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Scientist in lab.
Photo Credit: Maggie Amsler

Kate Schoenrock, working at the sorting table in Palmer Station’s aquarium facility, inspects Gymnogongrus turquetti for endophytes, which may act like a pathogen on the large brown algae.


Project teams veteran polar scientists and young researchers 

The divers head into the murky coldness to collect samples for lab work at Palmer Station and back at their home universities, as well as for in situ studies. One experiment headed by PhD graduate students Kate Schoenrock and Ruth McDowell from UAB involves studying the relationship between the large algae and smaller, filamentous algae (referred to as endophytes) that live off the dominant seaweeds.

The scientists already know how the endophytes benefit from previous research: “You see them growing inside the large, chemically defended macroalgae,” Amsler said. “They’re living in there as a refuge from all these amphipods.”

McClintock said that in an earlier experiment, which excluded the amphipods in a controlled environment, that “after several months, these [macro] algae look like they’re covered with hair. … The amphipods are like these mini-lawnmowers that are keeping the macroalgae nice and clean and happier than they would be otherwise.”

An amphipods associated with antarctic algae.
Photo Credit: Maggie Amsler

Gondogeneia antarctica is the most common and most active of the amphipods associated with Antarctic algae.

The next question is what effect do the endophytes have on the macroalgae? Maybe the relationship is one-sided, and the endophytes inhibit growth of the macroalgae by limiting the surface area available for photosynthesis. Perhaps they act as pathogens.

To test such hypotheses, the divers transplant specimens from the ocean onto a concrete substrate — a square block of concrete secured to the bottom — which they lower into the water with the help of lift bags filled with air. [For detailed description, see blog entry External Non-U.S. government site by Schoenrock.] The researchers then monitor the growth and health of the brown algae attached to their artificial reef.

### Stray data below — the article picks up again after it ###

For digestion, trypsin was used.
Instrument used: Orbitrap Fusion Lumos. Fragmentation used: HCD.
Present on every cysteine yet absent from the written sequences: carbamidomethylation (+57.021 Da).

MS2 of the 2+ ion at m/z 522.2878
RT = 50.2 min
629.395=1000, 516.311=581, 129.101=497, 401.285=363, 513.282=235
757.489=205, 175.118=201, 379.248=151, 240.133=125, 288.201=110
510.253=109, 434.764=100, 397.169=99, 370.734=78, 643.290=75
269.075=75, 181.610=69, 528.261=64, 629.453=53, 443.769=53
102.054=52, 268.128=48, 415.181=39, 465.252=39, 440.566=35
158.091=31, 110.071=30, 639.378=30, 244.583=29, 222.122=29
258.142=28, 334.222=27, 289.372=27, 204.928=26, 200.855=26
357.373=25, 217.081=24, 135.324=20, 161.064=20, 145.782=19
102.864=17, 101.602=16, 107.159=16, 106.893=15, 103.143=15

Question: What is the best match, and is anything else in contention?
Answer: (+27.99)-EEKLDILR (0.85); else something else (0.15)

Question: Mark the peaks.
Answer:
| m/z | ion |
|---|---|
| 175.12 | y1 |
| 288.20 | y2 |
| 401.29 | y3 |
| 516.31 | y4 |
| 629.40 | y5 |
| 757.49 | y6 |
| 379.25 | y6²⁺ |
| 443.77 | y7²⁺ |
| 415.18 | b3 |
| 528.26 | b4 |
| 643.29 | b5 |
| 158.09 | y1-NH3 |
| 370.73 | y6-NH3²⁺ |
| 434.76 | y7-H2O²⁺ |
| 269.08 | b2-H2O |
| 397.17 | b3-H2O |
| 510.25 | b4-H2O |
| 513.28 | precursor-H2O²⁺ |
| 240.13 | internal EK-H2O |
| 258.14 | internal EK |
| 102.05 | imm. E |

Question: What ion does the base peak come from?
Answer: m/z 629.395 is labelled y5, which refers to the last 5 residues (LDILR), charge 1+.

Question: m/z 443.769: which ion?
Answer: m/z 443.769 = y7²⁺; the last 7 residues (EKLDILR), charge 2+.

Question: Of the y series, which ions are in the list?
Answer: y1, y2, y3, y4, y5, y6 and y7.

USF graduate students Alan Maschek and Jason Cuce are heading up some of the chemistry work, studying compounds in other marine organisms that appear to inhibit the amphipods’ ability to molt, which prevents them from growing.

“That sort of thing has never been seen in a marine environment,” Amsler said, adding that such a finding would represent a significant discovery in marine chemical ecology.

McClintock said that so far a sponge and a tunicate have both shown these potentially molt-inhibiting compounds

“They are very differently phylogenetically, and yet to both have evolved a compound that may be involved in tricking crustaceans in terms of their ability to molt would be very interesting,” he said.

Scientists prepare for a dive.
Photo Credit: Chuck Amsler

Alan Maschek zips Ruth Schoenrock into her dry suit as Kate McDowell gets into a Zodiac to head out for a dive.

Both Amsler and McClintock have a long history of working in Antarctica dating back to the 1980s. Amsler’s wife, Maggie Amsler, a research assistant at UAB and member of the dive team, first went to the ice in 1979. Her mentor was Mary Alice McWhinnie, one of the first women to work in the U.S. Antarctic Program, at the time called the U.S. Antarctic Research Program. [See previous article: Stepping into history.]

Despite the collective years they share of living and working in Antarctica, the veteran scientists seem no less enthusiastic about their latest adventure than when they were graduate students. It’s a passion they seem eager to pass on to the younger members of their team firsthand.

“We believe it’s very important for the students to see the [marine] communities they’re working on. So many of our ideas come from being in these really special communities,” Amsler said.

Now on his third deployment, Maschek said he was inspired to be certified to dive after his first visit to the Ice.

“Diving down there is like no other experience I’ve ever had. It truly is mind-numbing as you drop down,” he said.

Added Maggie Amsler on the day of her 52nd birthday, some three decades after her first trip to the Ice: “It’s actually pretty wonderful that I’m doing this and keep getting opportunities to come down. … You never know where life is going to take you. For me, it seems that it takes me back here.”

NSF-funded research in this story: Charles Amsler and James McClintock, University of Alabama at Birmingham, Award No. 0838773 External U.S. government site; and Bill Baker, University of South Florida, Award No. 0838776 External U.S. government site.Back   1 2